Another challenge: filling open positions when many applicants won’t accept jobs requiring extensive time in the office.
More than one company in the NeuGroup network is trying to make returning to the office a bit more appealing to workers whose managers are requiring them to start commuting again—at least for part of the work week. One method: offer employees the proverbial free lunch (it’s not truly free if you have to come in to get it).
- This morsel emerged at one of several recent monthly NeuGroup meetings where members discussed how they’re planning for a return to offices at a time when many employees would prefer to keep working remotely.
- A related challenge for members: filling open positions—a task made hard not just by intense competition for workers, but by candidates who may reject offers if a job requires coming to the office often.
Food trucks and social hours. One member’s company is offering free lunch to “entice people to come back,” a perk he said is not very expensive for the corporation.
- Another company had to stop using food trucks to provide free lunch when some employees who were not working in the office drove to the parking lot to get the meal and then took it home.
- One member said her company is trying to use social hours in the office as a “carrot,” but added that, “I don’t know if it’s doing a whole lot to get people in.”
Too many hoops? At another group’s monthly meeting, the talk turned to companies whose policies may make it less appealing for employees to return.
- One company has a two-hour course on office rules of the road that returning employees have to take.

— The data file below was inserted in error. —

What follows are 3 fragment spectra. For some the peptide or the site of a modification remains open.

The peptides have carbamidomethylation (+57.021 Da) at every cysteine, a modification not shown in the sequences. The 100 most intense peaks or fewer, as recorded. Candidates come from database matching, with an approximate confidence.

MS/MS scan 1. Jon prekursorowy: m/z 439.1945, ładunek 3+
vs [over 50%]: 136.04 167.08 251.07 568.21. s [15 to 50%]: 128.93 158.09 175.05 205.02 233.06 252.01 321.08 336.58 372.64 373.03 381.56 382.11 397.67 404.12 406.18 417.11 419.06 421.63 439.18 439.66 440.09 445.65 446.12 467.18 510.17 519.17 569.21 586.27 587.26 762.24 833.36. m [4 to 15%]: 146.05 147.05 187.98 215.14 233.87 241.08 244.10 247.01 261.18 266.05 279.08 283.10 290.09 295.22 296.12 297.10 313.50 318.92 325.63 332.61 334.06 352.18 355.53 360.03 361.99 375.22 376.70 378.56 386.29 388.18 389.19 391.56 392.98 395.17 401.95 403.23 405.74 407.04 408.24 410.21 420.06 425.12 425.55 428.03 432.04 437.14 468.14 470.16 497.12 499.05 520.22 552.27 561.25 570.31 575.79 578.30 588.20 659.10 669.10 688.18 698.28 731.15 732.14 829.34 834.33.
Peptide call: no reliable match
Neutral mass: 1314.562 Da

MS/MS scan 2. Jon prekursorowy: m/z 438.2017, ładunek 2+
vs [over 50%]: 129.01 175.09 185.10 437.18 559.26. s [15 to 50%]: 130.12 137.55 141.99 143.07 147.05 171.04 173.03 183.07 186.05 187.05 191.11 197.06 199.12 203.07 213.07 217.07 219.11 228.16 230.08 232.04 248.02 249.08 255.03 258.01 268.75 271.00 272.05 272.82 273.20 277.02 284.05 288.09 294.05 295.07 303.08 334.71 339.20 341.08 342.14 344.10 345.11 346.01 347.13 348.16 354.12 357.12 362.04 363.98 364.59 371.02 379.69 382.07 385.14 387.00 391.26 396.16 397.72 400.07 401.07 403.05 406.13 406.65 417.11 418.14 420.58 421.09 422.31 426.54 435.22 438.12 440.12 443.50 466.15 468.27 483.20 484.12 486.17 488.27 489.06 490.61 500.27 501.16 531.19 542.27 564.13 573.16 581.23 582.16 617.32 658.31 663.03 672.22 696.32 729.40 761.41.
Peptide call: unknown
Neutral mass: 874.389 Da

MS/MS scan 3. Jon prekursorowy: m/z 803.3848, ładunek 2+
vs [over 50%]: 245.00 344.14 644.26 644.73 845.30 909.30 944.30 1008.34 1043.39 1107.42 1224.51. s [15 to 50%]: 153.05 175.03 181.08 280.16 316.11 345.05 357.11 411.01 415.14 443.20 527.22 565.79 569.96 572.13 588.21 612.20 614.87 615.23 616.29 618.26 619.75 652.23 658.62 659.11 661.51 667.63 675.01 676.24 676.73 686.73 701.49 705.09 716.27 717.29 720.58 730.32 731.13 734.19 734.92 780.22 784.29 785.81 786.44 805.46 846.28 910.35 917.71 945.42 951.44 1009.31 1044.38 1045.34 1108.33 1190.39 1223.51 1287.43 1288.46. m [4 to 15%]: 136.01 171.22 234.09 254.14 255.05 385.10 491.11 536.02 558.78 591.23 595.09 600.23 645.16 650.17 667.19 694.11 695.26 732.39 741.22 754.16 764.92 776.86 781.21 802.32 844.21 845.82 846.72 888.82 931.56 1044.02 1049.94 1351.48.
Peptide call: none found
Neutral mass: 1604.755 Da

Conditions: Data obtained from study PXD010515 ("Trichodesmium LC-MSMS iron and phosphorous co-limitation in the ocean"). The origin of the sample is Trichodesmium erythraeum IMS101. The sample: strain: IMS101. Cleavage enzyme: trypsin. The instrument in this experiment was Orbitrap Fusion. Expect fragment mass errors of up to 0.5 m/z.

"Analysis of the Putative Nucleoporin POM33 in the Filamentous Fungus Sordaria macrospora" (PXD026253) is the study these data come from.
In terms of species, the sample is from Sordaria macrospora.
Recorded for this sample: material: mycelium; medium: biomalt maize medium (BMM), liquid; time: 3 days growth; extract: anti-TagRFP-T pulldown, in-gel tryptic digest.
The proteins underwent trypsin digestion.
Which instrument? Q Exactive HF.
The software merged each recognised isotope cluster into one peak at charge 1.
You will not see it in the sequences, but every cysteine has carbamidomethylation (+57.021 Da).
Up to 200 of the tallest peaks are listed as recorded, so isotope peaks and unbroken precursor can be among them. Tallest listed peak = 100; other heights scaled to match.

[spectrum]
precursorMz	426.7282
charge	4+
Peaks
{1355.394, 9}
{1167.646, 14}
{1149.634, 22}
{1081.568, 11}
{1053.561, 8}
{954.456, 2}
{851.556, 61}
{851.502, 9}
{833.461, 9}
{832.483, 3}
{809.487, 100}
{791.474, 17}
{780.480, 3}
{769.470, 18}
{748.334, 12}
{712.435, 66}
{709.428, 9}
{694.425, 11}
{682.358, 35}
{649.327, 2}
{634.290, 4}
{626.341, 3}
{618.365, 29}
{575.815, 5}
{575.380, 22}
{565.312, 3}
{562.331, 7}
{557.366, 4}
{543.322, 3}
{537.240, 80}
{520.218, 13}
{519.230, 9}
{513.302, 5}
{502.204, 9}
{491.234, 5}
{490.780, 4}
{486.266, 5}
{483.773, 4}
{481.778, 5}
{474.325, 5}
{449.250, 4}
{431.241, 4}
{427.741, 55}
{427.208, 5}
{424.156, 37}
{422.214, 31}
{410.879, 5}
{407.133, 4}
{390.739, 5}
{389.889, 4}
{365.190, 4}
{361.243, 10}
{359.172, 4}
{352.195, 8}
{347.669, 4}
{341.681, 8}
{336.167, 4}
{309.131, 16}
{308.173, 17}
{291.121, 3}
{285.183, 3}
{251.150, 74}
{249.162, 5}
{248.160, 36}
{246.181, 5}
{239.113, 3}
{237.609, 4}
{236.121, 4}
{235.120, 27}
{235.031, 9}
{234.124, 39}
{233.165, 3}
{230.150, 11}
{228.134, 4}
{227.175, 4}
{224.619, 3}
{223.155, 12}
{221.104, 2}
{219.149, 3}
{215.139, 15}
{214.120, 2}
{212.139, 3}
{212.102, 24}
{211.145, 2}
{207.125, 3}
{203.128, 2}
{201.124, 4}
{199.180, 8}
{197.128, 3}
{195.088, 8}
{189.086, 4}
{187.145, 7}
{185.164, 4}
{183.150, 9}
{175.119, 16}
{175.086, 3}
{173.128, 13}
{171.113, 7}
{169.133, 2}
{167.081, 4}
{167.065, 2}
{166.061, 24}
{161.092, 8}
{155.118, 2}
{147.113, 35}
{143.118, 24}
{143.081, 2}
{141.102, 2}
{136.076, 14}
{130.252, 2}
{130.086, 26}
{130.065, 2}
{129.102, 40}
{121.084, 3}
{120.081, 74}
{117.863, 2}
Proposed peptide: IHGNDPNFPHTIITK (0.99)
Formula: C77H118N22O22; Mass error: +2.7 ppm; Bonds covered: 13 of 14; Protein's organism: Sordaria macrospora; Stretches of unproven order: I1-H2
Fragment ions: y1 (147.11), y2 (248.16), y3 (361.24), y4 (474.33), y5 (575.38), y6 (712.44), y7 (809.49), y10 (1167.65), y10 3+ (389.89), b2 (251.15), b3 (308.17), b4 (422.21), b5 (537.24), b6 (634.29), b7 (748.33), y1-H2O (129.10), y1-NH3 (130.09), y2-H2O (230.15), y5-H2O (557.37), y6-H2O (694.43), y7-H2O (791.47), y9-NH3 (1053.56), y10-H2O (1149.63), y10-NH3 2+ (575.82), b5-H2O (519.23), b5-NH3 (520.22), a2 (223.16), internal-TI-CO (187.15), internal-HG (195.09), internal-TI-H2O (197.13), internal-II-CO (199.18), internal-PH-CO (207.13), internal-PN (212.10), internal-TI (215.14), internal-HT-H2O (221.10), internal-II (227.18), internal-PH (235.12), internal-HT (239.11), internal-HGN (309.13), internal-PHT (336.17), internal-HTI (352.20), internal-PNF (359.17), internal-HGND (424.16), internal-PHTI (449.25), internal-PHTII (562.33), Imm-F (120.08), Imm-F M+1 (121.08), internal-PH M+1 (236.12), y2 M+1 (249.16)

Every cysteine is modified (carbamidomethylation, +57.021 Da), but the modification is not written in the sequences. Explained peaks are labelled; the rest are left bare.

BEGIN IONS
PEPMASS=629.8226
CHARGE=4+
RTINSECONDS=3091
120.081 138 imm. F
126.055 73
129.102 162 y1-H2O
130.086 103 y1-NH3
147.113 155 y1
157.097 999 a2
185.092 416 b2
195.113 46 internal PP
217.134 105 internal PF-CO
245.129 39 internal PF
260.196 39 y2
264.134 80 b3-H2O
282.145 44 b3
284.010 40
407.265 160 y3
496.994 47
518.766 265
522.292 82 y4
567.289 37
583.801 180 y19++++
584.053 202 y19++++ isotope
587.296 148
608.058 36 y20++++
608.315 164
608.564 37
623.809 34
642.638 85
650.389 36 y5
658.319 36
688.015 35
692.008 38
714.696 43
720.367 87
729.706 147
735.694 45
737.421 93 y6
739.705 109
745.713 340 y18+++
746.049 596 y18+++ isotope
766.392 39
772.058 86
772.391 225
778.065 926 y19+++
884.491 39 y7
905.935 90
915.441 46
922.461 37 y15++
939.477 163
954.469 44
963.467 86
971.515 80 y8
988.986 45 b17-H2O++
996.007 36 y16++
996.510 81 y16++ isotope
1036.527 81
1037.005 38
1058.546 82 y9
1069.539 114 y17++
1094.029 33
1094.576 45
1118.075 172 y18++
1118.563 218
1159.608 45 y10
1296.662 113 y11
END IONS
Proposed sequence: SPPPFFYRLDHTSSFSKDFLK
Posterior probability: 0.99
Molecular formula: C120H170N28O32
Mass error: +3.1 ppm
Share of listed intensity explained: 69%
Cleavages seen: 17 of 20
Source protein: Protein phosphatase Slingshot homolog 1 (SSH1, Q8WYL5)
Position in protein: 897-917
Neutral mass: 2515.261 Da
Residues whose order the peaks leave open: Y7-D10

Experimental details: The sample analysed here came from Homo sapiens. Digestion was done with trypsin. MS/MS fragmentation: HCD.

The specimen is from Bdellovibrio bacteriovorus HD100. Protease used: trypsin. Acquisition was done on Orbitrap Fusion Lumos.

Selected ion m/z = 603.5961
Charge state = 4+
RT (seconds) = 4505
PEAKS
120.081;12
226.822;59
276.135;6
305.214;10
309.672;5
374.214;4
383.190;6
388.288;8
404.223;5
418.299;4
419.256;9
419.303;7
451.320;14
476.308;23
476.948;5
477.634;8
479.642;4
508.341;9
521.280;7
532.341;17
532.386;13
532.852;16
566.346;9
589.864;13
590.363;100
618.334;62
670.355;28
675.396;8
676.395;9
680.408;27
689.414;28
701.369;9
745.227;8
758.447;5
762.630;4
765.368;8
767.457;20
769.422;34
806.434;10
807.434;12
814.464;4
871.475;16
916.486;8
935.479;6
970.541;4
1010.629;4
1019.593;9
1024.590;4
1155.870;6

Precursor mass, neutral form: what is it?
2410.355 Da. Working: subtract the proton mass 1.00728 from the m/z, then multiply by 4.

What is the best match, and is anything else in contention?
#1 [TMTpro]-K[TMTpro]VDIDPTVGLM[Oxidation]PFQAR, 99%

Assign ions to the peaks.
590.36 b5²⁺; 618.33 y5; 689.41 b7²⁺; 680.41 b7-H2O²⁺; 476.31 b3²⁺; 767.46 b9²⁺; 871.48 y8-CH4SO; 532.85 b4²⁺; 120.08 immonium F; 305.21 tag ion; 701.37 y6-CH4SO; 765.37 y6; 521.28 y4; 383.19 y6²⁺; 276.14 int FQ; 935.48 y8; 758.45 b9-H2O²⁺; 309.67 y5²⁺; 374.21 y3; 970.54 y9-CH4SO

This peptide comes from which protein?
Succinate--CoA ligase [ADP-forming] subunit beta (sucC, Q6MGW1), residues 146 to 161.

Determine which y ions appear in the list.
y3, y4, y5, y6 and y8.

- Another company has so many onerous hoops to jump through—not to mention a closed cafeteria and gym and “no congregating” rules—that almost no one is going in—at least yet. One member said that it sounded like this company wanted to keep employees away.
- Many companies are giving employees until the beginning or middle of September to transition to new schedules or make a decision about which options they want.
- To maximize collaboration, most members are picking specific two or three days that team members should be in the office, rather than allowing employees to decide which two or three days they want to come in.
Hiring pain. One treasurer whose company is considering how many days to ask finance team members to come in each week said, “I’m in the market for two more junior people and it is a nightmare.” Other members reported similar hiring difficulties.
- A highly competitive market for finance talent, the treasurer said, has been made more painful for employers facing candidates who are only willing to come to the office once a week, if that.
- Another treasurer said younger people in her company’s tax department “want to be 100% remote” or only be required to come in once every two weeks.
- Making matters worse, the first treasurer said recruiters tell him that some candidates for manager positions now expect equity in their pay packages, which used to be unheard of. His company won’t likely agree to that.
- None of the members said their companies are offering higher salaries to lure new workers. But one treasurer said demand for talent means employers are now, in some cases, telling existing employees who may look elsewhere, “Can I pay you more and keep you?”